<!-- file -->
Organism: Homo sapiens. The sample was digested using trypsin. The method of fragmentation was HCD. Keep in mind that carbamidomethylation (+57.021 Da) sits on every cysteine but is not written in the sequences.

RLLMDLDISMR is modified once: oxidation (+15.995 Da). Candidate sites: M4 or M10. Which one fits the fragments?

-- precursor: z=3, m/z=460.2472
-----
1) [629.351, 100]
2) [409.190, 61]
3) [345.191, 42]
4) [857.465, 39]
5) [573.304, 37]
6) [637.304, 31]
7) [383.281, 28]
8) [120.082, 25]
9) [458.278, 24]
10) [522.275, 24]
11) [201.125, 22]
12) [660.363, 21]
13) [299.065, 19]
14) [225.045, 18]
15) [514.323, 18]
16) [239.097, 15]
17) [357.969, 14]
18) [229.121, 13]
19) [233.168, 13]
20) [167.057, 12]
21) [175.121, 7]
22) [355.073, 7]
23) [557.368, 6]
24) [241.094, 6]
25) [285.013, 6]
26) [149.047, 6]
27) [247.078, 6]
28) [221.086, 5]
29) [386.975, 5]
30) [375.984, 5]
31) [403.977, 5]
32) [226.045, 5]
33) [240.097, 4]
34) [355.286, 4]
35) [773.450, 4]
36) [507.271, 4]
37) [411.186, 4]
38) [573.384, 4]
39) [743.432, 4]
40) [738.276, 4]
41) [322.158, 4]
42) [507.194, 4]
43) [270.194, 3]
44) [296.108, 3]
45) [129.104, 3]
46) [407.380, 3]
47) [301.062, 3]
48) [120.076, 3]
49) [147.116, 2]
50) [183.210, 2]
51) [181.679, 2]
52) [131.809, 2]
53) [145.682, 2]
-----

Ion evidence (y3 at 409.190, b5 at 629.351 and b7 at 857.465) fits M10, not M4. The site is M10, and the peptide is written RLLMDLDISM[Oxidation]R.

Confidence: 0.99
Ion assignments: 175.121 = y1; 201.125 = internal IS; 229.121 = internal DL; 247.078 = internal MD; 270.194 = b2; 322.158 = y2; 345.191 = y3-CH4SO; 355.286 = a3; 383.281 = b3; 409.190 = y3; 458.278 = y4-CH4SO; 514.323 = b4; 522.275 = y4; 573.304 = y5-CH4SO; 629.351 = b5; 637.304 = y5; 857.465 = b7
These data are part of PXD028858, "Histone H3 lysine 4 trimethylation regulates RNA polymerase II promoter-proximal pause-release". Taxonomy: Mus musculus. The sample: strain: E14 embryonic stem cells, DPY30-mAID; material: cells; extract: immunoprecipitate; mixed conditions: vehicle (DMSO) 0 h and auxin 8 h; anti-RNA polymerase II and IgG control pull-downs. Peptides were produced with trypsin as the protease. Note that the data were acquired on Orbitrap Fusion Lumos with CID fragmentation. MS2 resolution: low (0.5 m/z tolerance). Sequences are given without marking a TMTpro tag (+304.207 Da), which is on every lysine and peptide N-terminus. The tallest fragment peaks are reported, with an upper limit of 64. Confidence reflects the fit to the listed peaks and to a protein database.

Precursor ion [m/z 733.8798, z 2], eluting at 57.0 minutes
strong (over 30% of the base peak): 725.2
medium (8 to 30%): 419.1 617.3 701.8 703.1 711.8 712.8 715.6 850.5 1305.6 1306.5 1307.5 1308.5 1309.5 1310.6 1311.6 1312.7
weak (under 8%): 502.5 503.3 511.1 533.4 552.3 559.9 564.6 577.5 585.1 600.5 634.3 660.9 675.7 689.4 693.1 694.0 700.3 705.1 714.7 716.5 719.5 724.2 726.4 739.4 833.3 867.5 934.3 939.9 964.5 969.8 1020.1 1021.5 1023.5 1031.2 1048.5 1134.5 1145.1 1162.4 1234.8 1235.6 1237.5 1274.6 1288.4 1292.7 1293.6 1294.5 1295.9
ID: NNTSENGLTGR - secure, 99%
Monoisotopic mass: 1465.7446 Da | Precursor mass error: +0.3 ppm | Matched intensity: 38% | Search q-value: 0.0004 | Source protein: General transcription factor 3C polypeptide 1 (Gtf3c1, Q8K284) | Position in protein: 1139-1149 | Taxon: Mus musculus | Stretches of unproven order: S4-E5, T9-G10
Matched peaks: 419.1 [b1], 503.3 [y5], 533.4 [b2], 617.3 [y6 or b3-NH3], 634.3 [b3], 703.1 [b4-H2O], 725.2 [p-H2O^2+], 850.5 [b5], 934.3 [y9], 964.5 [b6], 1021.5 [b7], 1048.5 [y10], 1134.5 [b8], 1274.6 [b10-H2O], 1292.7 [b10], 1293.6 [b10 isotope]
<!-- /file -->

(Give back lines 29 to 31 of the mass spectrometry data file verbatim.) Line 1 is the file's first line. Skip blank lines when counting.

25) [285.013, 6]
26) [149.047, 6]
27) [247.078, 6]